The petal-like sheets of paper seem to stream through the Gilbert Court of New York’s Morgan Library & Museum. They appear to linger at the south side of the glass-enclosed atrium for a moment before drifting upwards, peaking just inches from the Court’s 50-foot ceiling. As they climb, the clusters of papers grow less dense, giving the impression of clouds about to disperse. Those sheets form Monika Grzymala’sVolumen (through Nov. 3), the fourth installment in the Morgan’s summer sculpture series. The Polish-born, Berlin-based artist, born in 1970, specializes in site-specific installation. She fashioned Volumen from 5,000 sheets of mulberry paper, threaded together by strands of bookbinding yarn and secured to the court’s ceiling with nearly imperceptible monofilament. Though the installation was completed in eight days, the artist told A.i.A. in an interview that the sculpture was months in the making.
“Oh, the mulberry! It creates paper that is so very white; it is the silk of all papers,” said Grzymala. She then explained how her turn to handmade paper began with a refusal. In search of material for an installation, Grzymala found that no vendor in Berlin was willing to sell products without a watermark. Fortunately, she discovered a Berlin papermaker willing to teach her the trade. She described the act of papermaking as nothing less than a spiritual experience. She explained, “It is very complicated. If you are not clear and not focused, the paper will not be good…like a process of life.” It was this identification of mystical properties in the process that brought Grzymala into contact with the Euraba, Australian Aboriginal papermakers with whom Grzymala collaborated for her large-scale installation The River, at the 2012 Sydney Biennale.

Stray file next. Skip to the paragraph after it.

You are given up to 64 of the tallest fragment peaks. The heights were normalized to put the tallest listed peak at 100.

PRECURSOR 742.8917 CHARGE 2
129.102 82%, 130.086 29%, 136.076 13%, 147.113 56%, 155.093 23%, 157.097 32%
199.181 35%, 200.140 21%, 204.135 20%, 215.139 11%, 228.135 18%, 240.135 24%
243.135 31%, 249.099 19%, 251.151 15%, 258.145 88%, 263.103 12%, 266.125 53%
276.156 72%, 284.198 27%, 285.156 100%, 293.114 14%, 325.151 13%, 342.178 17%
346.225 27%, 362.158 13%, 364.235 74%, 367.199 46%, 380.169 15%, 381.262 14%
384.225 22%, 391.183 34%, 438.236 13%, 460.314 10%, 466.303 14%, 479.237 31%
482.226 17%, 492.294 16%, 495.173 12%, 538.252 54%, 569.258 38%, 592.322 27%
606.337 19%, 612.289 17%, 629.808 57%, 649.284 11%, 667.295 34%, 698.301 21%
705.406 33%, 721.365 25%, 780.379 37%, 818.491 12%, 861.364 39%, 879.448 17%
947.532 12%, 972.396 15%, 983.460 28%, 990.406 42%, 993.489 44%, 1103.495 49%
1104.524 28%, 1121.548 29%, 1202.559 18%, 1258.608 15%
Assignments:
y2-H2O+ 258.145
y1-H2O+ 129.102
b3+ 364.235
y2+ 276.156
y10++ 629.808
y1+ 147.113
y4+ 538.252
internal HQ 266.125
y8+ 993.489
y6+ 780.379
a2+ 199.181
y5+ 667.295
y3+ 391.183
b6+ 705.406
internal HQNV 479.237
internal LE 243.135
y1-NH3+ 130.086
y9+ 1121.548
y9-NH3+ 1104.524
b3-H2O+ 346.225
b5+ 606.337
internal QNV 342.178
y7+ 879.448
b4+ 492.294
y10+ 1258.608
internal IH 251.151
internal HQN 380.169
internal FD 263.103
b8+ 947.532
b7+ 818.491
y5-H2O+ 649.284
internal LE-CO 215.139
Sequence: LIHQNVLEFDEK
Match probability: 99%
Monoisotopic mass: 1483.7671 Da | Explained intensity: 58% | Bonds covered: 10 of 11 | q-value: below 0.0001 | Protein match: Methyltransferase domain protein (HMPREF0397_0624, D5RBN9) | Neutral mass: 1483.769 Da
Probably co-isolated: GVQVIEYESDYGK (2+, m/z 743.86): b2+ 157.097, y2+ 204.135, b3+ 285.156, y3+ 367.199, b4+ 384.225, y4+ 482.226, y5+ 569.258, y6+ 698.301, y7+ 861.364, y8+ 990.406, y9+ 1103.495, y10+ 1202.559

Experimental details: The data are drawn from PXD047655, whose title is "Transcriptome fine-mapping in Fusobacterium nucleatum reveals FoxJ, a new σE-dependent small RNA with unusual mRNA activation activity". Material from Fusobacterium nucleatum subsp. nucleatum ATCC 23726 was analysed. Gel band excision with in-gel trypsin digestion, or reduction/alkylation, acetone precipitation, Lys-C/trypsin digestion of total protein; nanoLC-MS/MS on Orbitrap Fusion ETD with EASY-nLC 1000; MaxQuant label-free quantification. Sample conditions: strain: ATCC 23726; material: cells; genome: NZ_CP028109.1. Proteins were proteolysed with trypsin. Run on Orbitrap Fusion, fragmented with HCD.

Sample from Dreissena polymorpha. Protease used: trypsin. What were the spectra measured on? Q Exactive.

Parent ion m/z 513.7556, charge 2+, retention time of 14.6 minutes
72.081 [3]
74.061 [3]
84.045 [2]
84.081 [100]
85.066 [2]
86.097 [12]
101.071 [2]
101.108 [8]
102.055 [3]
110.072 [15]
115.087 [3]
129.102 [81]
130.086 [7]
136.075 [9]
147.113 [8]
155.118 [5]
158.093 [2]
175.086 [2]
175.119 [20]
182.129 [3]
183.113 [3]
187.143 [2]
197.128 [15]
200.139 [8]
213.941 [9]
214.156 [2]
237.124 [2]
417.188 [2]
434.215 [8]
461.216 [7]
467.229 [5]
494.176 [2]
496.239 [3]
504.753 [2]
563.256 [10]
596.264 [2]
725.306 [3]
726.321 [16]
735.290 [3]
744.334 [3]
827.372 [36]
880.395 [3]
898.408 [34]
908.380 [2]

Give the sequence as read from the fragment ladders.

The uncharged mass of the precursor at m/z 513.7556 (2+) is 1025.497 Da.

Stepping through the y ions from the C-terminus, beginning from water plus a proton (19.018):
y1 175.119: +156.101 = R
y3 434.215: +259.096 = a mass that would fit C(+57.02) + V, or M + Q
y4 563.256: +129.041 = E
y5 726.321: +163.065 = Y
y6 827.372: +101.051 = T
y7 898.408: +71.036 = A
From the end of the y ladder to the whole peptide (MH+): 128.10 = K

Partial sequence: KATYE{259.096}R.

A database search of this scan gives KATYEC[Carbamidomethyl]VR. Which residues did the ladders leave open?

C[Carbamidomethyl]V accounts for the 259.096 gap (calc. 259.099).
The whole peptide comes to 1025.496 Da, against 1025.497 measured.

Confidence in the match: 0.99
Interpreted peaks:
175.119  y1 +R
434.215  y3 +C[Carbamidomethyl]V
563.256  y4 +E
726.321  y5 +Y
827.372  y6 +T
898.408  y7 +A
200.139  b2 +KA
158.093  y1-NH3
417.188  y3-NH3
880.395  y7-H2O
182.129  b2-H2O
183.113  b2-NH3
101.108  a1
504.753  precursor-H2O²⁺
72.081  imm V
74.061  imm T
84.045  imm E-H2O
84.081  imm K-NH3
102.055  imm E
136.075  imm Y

While the sheets used in The River were meant to symbolize “faces or maybe tears,” in Volumen the medium is married to both practicality and imagination. When asked about her inspiration for the project, the artist said, “It started with drawing. I wondered, What is the medium? When nothing remains, we can go back to paper and pencil and always become artists again.”
Volumen‘s association with the Morgan is stronger than the obvious connection between the library and paper. Though it uses 3,000 blank sheets of Grzymala’s own paper, the sculpture also includes 2,000 sheets reproducing manuscripts from the Morgan’s collection. Guided by aesthetic affinity, Grzymala scoured the holdings and photocopied manuscripts from 15 sources, including Jane Austen, Galileo, George Gershwin and Ludwig van Beethoven.
Though photocopied pages of manuscripts form the lowest point of Volumen, the written word gradually gives way to luminous blank sheets as the sculpture stretches toward the ceiling. Grzymala has called Volumen a gesture of “physical thinking.” And while the piece was installed from the ceiling down, Grzymala is emphatic when asked if the sculpture has a direction: “Absolutely. Towards the sky,” she says, “definitely up.” As the sculpture extends upward, it widens and the strings of paper grow slender, as if they were the paper version of a grand yet ephemeral impulse. It seems fitting that Volumen be just as fragile, changing with daily light.